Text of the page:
JACKSONVILLE, Fla. -- The future of jobs in Jacksonville may be filled by students sitting in a computer science class at the University of North Florida. It's part of a new push by UNF's College of Computing, Engineering and Construction to meet the needs of businesses who are looking for people to fill more information technology jobs than there are people qualified to take them.
Forbes Magazine ranked Jacksonville as the second-ranked city in the nation for technology jobs.
"A lot of companies that are considering to come here are looking for where the IT workforce will come from, companies that are here and want to grow need more it workforce," said Dr. Mark Tumeo, the dean of the college.
Tumeo works with companies in Jacksonville to start a pipeline from UNF to internships and eventually jobs. An advisory board helps faculty determine what skills they need to hire students right out of college and the curriculum is tailored to that end.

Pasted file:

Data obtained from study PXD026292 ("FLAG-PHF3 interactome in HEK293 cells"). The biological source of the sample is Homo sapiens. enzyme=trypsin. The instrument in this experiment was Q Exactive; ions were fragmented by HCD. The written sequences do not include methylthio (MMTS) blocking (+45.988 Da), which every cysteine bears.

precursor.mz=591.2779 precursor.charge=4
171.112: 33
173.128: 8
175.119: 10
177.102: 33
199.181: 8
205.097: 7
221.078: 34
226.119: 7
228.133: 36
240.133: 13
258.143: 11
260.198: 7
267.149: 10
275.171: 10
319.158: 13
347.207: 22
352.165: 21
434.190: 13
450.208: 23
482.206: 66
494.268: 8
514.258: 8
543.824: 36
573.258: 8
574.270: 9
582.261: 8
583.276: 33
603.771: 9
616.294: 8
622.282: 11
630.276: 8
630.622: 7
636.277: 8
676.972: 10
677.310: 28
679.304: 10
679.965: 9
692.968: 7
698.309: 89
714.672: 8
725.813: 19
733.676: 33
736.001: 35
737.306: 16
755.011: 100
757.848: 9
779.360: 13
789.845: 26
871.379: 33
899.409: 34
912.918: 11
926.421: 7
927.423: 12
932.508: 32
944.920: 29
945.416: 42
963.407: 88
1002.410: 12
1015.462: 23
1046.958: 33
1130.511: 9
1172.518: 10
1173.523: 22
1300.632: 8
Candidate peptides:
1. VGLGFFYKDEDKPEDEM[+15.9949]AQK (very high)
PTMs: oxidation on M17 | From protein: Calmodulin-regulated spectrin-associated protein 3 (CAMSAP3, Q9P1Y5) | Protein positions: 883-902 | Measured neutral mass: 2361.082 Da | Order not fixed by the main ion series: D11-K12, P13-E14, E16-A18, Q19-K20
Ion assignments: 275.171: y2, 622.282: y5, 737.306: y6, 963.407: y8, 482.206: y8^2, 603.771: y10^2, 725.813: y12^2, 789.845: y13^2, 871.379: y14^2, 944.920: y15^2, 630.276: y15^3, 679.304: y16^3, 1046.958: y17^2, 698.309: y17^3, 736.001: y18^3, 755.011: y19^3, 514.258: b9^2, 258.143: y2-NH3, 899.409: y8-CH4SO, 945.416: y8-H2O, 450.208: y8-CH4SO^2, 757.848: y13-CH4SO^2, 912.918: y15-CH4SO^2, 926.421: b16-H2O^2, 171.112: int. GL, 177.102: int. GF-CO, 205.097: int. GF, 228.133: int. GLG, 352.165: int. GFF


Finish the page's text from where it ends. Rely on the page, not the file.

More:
"Our students usually have more than one job opportunity when they graduate," he added. "We cannot produce graduates fast enough for the demand in each region."
Director of Computing Dr. Asai Asaithambi is going into schools, talking to children very early to get them interested in technology.
"Middle school is not too early," said Asaithambi. "It's too late by the time they get to high school. They already have preconceived notions about what they can or cannot do."
In his native India, women dominate the technology field. But in Jacksonville he wants to get more women and African-Americans interested in the industry. In one class Action News visited at UNF there were just two female students.
Program leaders say their graduate enrollment has increased 15 percent this year.